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A Bold Earth Summer -Sarah Weber

This past summer I did an internship with a company called Bold Earth Teen Adventures as an adventure travel guide. Working for Bold Earth was a dream come true for me. I want to share a little about the company, why I chose them for my internship, my main goals, my daily tasks, how I contributed to the work environment, and how my Warnell courses contributed to the success of my internship.


Bold Earth is an adventure travel summer camp for teenagers filled with exploration, learning, and discovery. The company was founded in 1976 by Abbott Wallis as an adventure travel camp and was originally called America’s Adventures, though was changed to Bold Earth Teen Adventures in 2009. Since 1976, Bold Earth has focused on leadership and teamwork in a supportive environment. Bold Earth is accredited by the American Camp Association and is the acknowledged leader in teen adventure travel. They have had 16,000+ teenagers from 50 US states and more than 55 countries go on their trips, which are offered both domestically and internationally on six continents. Bold Earth requires each applicant to do a five minute camper telephone interview, a five minute parent interview, and submit two adult references in order to participate on one of their trips. Trip sizes are small ranging from 10 to 15 students with 2 to 3 leaders with itineraries geared towards maximizing adventure, service, challenge, and fun.

img_1798I chose to do my internship with Bold Earth Teen Adventures because I wanted to gain some more experience doing what I am passionate about within the adventure travel industry. I love working with kids, exploring new places, experiencing new cultures, and doing all sorts of adventure activities. Bold Earth incorporated all the things that I love and value out of life and a career, and allowed me to gain firsthand experience as a trip leader. As amazing as this position was, the application process was incredibly competitive, resulting in what they believe to be the most professional, safe, and experienced leaders in the industry. Bold Earth conducts an in-depth interview, checks references and does an extensive background check of all potential trip leaders. Organizational skills, sense of humor, and an ability to teach teenagers about leadership and adventure travel, are thimg_2037e qualities they value most. They require applicants to be 21 years or older, a college graduate or in the process of completing a degree, have proven successful leadership experience with youth, a Wilderness First Responder and adult CPR certification, American citizenship, no more than four points on their driving record in the past 3 years, and high energy, good judgement and decision making skills. In addition to the basic requirements, applicants must submit a trip leader application with a resume, cover letter, and three professional references. Bold Earth hires trip leaders on a rolling basis, so they do not have an application deadline, but the sooner trip leaders apply, the better their chances are of being hired. I would also suggest potential applicants to gain some good experience working with kids and leading trips before applying.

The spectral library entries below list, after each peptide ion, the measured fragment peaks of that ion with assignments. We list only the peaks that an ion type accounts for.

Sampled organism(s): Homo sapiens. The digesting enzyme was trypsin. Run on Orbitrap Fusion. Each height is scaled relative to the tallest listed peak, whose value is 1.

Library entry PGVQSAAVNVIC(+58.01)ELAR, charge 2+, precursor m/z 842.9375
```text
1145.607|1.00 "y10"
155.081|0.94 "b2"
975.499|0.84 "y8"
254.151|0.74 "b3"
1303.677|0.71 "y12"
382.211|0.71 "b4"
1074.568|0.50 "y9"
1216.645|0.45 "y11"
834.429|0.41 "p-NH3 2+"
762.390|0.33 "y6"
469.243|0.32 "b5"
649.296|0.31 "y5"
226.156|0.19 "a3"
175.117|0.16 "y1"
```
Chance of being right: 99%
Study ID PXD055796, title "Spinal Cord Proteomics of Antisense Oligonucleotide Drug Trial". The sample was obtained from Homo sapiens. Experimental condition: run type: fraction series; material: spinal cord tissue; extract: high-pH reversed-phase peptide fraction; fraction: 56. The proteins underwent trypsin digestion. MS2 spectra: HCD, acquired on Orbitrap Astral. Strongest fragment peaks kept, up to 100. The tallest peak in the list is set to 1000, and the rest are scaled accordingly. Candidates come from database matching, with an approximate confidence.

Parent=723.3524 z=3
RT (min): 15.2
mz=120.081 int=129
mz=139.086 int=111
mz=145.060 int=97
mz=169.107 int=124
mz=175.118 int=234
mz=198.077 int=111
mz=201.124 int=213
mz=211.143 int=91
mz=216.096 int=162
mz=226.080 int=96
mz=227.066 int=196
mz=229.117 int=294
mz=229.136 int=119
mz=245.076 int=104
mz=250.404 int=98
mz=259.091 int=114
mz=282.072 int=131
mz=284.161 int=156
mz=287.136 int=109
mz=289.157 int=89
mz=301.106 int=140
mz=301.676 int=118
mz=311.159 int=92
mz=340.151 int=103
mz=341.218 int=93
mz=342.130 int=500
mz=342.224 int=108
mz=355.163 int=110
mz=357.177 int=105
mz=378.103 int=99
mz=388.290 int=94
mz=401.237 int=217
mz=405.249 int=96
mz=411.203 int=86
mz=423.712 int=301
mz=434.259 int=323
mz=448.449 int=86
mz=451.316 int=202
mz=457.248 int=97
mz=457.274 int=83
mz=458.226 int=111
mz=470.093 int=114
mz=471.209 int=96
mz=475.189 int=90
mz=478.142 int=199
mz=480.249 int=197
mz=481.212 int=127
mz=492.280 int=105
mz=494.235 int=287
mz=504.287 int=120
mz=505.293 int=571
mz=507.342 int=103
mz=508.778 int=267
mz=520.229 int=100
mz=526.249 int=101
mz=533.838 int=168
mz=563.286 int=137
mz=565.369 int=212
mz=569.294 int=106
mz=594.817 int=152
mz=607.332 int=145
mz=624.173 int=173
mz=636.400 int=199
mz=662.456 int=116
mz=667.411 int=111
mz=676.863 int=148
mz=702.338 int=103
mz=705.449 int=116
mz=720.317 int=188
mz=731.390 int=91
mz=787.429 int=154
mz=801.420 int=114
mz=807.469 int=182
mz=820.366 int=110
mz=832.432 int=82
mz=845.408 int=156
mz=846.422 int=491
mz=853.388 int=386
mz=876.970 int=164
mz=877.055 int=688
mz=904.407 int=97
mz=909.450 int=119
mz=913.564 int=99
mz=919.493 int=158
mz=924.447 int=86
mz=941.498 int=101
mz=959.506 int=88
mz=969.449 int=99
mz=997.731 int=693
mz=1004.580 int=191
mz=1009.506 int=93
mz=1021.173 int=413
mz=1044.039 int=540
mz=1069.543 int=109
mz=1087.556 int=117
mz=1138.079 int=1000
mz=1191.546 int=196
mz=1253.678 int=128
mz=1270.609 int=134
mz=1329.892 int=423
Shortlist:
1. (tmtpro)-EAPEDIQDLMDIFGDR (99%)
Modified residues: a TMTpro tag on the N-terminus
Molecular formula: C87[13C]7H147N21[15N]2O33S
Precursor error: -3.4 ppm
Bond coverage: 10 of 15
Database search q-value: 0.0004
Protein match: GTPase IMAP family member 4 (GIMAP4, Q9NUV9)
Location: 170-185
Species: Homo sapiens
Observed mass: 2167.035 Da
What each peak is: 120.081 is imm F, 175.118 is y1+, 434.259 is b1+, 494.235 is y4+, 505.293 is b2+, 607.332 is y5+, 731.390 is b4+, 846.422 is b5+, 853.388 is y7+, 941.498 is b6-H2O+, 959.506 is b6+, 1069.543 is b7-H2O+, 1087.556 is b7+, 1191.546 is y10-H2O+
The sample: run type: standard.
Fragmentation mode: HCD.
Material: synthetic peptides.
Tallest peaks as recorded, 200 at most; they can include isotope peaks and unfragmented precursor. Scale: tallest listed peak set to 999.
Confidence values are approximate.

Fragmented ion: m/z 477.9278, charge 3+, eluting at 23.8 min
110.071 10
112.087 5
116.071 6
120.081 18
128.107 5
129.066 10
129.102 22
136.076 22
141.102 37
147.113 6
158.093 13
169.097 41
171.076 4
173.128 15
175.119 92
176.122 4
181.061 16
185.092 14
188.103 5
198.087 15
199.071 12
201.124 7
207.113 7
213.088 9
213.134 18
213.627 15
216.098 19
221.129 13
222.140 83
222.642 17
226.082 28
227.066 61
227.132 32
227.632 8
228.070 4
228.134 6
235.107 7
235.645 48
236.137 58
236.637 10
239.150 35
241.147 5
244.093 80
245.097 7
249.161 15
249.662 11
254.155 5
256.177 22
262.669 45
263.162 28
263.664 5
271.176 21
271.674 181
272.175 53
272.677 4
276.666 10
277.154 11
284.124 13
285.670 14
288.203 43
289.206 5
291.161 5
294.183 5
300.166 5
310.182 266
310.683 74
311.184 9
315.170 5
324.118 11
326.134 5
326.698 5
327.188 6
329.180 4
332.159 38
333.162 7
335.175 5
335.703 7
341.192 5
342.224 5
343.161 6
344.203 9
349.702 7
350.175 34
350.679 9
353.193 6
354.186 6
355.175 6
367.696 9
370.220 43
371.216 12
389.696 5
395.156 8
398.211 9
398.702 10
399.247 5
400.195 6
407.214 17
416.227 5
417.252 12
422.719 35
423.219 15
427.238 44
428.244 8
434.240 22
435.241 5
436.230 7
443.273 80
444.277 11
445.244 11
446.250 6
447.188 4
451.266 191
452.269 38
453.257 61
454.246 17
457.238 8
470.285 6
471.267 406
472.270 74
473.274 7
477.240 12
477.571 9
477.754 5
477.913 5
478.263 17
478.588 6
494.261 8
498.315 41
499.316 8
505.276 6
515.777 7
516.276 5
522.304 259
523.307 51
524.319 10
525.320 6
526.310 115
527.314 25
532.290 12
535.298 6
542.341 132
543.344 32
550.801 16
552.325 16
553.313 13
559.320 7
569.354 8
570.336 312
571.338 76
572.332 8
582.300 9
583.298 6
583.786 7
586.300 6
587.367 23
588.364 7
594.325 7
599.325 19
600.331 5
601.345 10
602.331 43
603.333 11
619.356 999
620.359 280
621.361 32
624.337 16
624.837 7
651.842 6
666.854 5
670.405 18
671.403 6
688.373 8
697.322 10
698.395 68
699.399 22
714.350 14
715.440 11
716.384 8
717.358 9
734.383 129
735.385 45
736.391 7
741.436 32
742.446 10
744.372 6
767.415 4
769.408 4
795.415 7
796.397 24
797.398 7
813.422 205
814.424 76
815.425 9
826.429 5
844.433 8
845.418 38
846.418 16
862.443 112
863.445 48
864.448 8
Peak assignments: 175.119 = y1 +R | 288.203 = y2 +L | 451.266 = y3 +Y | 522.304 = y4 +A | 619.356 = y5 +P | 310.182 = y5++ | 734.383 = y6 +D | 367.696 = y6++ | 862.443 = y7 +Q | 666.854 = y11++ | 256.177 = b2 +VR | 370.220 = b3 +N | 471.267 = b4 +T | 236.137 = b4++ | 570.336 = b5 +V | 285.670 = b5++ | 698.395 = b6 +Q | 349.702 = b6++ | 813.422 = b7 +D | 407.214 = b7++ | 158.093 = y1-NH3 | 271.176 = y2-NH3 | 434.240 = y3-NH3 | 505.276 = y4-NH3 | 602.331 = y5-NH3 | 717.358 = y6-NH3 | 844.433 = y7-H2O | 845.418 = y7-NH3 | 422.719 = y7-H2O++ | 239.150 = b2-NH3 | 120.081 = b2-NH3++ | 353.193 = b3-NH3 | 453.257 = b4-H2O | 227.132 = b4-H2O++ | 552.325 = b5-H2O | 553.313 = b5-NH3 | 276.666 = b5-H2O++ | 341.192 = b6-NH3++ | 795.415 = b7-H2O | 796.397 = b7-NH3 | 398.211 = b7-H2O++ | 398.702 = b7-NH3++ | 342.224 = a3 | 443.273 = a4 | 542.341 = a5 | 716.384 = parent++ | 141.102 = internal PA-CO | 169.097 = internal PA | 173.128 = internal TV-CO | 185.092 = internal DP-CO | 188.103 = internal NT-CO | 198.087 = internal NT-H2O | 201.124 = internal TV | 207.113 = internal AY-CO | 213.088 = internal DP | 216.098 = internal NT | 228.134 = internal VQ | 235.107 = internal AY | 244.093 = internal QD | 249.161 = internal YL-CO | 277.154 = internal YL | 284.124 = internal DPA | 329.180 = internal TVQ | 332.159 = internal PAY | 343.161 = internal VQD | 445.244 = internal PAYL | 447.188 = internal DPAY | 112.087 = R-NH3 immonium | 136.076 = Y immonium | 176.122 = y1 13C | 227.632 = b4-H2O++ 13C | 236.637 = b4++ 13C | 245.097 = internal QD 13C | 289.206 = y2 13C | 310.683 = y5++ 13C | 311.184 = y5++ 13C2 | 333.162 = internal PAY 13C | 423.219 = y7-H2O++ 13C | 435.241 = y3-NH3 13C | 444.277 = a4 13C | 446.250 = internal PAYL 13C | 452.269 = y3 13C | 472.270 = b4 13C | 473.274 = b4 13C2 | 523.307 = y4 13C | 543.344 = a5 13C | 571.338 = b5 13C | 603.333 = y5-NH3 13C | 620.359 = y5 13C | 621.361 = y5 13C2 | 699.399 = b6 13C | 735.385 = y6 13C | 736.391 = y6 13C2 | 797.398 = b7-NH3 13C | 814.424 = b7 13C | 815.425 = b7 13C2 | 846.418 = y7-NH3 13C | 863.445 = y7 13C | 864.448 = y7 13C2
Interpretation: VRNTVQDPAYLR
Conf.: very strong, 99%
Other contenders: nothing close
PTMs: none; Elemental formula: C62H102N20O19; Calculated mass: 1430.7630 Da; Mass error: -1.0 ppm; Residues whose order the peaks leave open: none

The main goals of the internship were to oversee group safety at all times, teach teenagers to take initiative in learning skills, teach minimum impact techniques and navigation skills, facilitate positive group dynaimg_1849mics, cultural awareness, leadership, self-reliance, and self-confidence and provide a fun, safe, educational, and memorable experience for teens. These goals were successfully achieved by putting in hard work, determination, and passion into every day. My daily tasks included waking-up campers, giving morning and evening briefings, writing daily blog posts, taking pictures for blog, overseeing all daily activities, giving responsibilities to the leader of the day, coordinating activities with local guide, filing and recording all receipts, and filling out daily paperwork.

I contributed to the work environment in various ways, one of which, is by maintaining a img_1806positive attitude at all times. Despite all the high points and fun we had on our trips, there were also inevitable low points that were sometimes hard to overcome. Nevertheless, my co leader and I worked hard to stay positive and always look on the bright side of things. In addition to supplying a positive attitude, I was also a major source of encouragement for my campers. Our trip consisted of a lot of fun, yet sometimes strenuous activity where some campers struggled more than others, such as the biking portion. Therefore, it was important to give our campers the proper support and encouragement they needed to help them overcome these obstacles. I also got to teach our campers about Italy’s culture, language, and history. I carried an Italian language book around at all times to teach the campers new words and phrases as well as an Italian history and culture book to keep campers informed about the historical sites and monuments we visited. Another important contribution to the work environment was facilitating fun games to play with the campers. The games kept the group active, engaged, and allowed the campers to have fun, be silly, and bond. Lastly, being proactive in getting paperwork done, receipts filed, and blogs written were major work contributions that were critical to the success of our trip.